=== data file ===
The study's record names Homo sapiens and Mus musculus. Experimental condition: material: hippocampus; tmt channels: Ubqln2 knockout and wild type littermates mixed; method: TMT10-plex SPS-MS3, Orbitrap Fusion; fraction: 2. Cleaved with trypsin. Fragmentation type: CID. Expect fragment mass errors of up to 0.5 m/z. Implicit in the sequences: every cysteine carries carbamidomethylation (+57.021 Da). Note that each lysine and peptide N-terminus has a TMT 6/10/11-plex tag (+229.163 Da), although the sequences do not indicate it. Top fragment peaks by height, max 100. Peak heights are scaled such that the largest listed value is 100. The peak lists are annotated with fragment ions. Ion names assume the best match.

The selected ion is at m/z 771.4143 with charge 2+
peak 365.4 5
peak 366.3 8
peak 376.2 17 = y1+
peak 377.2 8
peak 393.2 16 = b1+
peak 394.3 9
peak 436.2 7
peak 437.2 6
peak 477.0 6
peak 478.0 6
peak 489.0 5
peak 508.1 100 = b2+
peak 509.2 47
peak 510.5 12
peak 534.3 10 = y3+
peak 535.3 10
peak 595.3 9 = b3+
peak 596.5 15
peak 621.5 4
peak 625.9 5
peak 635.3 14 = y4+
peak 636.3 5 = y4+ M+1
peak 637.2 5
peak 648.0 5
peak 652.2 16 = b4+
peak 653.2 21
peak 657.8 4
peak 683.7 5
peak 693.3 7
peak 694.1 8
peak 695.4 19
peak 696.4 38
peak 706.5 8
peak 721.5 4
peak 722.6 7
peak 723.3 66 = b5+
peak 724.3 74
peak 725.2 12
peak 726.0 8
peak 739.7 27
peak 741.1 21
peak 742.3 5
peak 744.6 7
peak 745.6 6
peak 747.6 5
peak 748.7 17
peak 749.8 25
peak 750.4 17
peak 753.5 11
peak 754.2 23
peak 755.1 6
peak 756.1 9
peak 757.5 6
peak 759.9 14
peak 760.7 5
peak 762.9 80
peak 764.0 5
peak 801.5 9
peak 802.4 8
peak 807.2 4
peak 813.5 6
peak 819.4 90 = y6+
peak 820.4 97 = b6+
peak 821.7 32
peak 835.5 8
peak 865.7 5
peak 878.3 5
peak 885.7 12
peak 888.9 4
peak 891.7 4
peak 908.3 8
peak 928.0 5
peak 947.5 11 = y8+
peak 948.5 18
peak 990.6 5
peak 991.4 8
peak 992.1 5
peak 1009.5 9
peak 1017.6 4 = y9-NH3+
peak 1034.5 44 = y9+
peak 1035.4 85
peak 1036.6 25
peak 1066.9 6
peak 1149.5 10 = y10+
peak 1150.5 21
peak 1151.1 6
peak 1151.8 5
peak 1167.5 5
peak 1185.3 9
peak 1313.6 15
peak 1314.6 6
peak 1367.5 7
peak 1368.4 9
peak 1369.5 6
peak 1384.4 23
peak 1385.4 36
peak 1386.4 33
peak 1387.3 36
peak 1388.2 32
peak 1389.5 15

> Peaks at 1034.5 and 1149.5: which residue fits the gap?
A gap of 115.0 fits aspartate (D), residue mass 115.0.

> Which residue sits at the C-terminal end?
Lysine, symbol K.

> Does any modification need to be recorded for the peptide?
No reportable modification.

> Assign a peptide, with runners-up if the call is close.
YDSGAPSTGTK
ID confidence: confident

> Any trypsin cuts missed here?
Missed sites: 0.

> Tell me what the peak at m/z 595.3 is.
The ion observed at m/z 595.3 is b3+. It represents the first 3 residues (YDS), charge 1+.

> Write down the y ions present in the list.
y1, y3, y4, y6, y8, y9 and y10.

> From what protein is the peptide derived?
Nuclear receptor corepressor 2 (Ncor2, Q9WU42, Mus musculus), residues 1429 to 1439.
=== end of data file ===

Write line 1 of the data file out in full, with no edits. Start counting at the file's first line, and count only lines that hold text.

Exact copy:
The study's record names Homo sapiens and Mus musculus. Experimental condition: material: hippocampus; tmt channels: Ubqln2 knockout and wild type littermates mixed; method: TMT10-plex SPS-MS3, Orbitrap Fusion; fraction: 2. Cleaved with trypsin. Fragmentation type: CID. Expect fragment mass errors of up to 0.5 m/z. Implicit in the sequences: every cysteine carries carbamidomethylation (+57.021 Da). Note that each lysine and peptide N-terminus has a TMT 6/10/11-plex tag (+229.163 Da), although the sequences do not indicate it. Top fragment peaks by height, max 100. Peak heights are scaled such that the largest listed value is 100. The peak lists are annotated with fragment ions. Ion names assume the best match.